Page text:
1.  Chaparro, C.M., L.M. Neufeld, G. Tena Alavez, R. Eguia-Liz Cedillo, and K.G. Dewey. Effect of timing of umbilical cord clamping on iron status in Mexican infants: a randomised controlled trial. Lancet. 367(9527): p. 1997-2004. 2006. Link (abstract)

2.  Hutton, E.K. and E.S. Hassan. Late vs early clamping of the umbilical cord in full-term neonates: systematic review and meta-analysis of controlled trials. JAMA. 297(11): p. 1241-52. 2007. Link (full text available)

3.  Andersson, O., L. Hellstrom-Westas, D. Andersson, and M. Domellof. Effect of delayed versus early umbilical cord clamping on neonatal outcomes and iron status at 4 months: a randomised controlled trial. BMJ. 343: p. d7157. 2011. Link (full text available)

4.  Hurtado, E.K., A.H. Claussen, and K.G. Scott. Early childhood anemia and mild or moderate mental retardation. Am J Clin Nutr. 69(1): p. 115-9. 1999. Link (full text available)

5.  Lozoff, B., E. Jimenez, J. Hagen, E. Mollen, and A.W. Wolf. Poorer behavioral and developmental outcome more than 10 years after treatment for iron deficiency in infancy. Pediatrics. 105(4): p. E51. 2000. Link (full text available)

6.  Sherriff, A., A. Emond, J.C. Bell, and J. Golding. Should infants be screened for anaemia? A prospective study investigating the relation between haemoglobin at 8, 12, and 18 months and development at 18 months. Arch Dis Child. 84(6): p. 480-5. 2001. Link (full text available)

7.  AAP. Pediatric Nutrition Handbook. 6th ed, ed. R.E. Kleinman. Elk Grove Village, IL: American Academy of Pediatrics. 2009.

8.  Chaparro, C.M. Timing of umbilical cord clamping: effect on iron endowment of the newborn and later iron status. Nutr Rev. 69 Suppl 1: p. S30-6. 2011. Link (full text available)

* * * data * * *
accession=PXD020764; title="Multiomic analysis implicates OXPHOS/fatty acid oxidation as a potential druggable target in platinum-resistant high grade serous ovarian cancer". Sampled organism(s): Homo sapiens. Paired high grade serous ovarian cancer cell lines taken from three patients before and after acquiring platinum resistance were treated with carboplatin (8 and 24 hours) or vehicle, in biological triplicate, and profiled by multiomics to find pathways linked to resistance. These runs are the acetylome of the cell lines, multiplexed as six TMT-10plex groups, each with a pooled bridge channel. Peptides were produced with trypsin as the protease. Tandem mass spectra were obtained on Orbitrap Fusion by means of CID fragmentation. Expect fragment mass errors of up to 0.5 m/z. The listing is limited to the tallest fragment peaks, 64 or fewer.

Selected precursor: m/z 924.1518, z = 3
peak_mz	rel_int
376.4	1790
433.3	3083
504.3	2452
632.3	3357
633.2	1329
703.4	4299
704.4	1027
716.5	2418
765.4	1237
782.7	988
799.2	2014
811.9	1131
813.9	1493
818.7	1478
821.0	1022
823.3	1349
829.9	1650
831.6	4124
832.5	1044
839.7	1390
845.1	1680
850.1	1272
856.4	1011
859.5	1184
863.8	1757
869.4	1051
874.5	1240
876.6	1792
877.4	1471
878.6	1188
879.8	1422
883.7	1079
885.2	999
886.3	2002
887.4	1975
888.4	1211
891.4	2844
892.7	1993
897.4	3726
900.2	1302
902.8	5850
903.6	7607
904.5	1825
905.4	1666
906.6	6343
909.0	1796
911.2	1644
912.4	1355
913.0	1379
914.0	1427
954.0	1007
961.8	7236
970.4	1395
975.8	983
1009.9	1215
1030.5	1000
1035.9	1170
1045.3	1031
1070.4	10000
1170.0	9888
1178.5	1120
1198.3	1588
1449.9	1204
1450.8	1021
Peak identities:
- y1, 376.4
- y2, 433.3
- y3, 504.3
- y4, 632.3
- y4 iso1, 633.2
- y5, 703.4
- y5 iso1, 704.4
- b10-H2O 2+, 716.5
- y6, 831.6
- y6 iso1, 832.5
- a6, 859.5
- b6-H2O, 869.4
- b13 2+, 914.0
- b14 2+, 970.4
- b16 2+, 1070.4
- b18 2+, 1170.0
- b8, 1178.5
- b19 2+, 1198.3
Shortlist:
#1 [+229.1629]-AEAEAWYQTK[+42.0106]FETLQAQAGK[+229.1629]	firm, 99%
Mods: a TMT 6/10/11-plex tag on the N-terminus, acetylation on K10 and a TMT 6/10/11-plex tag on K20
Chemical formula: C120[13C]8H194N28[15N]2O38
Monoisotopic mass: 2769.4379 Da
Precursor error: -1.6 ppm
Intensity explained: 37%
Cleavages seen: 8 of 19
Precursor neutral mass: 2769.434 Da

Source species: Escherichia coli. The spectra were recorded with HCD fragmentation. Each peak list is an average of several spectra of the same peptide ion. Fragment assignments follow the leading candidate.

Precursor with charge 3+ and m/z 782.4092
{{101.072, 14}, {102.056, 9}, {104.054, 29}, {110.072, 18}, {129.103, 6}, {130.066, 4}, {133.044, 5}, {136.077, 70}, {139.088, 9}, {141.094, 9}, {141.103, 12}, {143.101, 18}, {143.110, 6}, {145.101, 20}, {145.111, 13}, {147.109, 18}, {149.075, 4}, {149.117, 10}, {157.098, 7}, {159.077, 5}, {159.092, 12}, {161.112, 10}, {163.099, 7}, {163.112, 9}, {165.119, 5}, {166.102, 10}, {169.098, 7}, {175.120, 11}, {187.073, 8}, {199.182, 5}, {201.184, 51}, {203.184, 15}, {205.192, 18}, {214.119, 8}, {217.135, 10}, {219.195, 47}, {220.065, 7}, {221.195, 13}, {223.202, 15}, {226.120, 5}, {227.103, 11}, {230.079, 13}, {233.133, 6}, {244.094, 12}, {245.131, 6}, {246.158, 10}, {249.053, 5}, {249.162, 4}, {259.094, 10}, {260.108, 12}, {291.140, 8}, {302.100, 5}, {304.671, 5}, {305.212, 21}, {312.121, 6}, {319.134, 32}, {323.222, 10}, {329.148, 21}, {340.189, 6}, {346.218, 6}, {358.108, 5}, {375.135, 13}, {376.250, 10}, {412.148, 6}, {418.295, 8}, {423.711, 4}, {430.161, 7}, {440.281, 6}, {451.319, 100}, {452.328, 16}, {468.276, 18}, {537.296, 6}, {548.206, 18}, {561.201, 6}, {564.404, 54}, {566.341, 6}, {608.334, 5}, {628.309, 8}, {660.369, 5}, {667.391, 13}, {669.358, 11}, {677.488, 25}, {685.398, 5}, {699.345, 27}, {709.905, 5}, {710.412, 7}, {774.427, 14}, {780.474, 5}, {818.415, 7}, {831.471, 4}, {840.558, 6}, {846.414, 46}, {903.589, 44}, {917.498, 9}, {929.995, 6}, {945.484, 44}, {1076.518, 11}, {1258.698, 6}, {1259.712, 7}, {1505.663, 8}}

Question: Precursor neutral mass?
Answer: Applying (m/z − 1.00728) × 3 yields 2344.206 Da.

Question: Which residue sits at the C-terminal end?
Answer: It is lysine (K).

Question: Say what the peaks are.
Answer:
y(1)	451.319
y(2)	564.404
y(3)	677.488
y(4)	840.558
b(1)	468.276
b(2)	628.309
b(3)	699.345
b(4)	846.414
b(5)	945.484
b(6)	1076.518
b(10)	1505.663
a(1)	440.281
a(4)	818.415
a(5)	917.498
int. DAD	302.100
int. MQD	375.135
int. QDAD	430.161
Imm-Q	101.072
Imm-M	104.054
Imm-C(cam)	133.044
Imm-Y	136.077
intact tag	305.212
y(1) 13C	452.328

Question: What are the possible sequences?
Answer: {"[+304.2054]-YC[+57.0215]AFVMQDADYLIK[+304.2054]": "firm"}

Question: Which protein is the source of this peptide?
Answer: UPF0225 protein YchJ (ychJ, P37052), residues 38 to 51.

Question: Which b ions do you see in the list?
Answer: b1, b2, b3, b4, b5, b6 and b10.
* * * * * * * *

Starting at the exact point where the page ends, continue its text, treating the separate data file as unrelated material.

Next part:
9.  Chaparro, C.M., R. Fornes, L.M. Neufeld, G. Tena Alavez, R. Eguia-Liz Cedillo, and K.G. Dewey. Early umbilical cord clamping contributes to elevated blood lead levels among infants with higher lead exposure. J Pediatr. 151(5): p. 506-12. 2007. Link (abstract)

10.  Rabe, H., G. Reynolds, and J. Diaz-Rossello. A systematic review and meta-analysis of a brief delay in clamping the umbilical cord of preterm infants. Neonatology. 93(2): p. 138-44. 2008. Link (abstract)

11.  Mercer, J.S., B.R. Vohr, M.M. McGrath, J.F. Padbury, M. Wallach, and W. Oh. Delayed cord clamping in very preterm infants reduces the incidence of intraventricular hemorrhage and late-onset sepsis: a randomized, controlled trial. Pediatrics. 117(4): p. 1235-42. 2006. Link (full text available)

12.  Mercer, J.S., B.R. Vohr, D.A. Erickson-Owens, J.F. Padbury, and W. Oh. Seven-month developmental outcomes of very low birth weight infants enrolled in a randomized controlled trial of delayed versus immediate cord clamping. J Perinatol. 30(1): p. 11-6. 2010. Link (full text available)

13.  Baenziger, O., F. Stolkin, M. Keel, K. von Siebenthal, J.C. Fauchere, S. Das Kundu, V. Dietz, H.U. Bucher, and M. Wolf. The influence of the timing of cord clamping on postnatal cerebral oxygenation in preterm neonates: a randomized, controlled trial. Pediatrics. 119(3): p. 455-9. 2007. Link (full text available)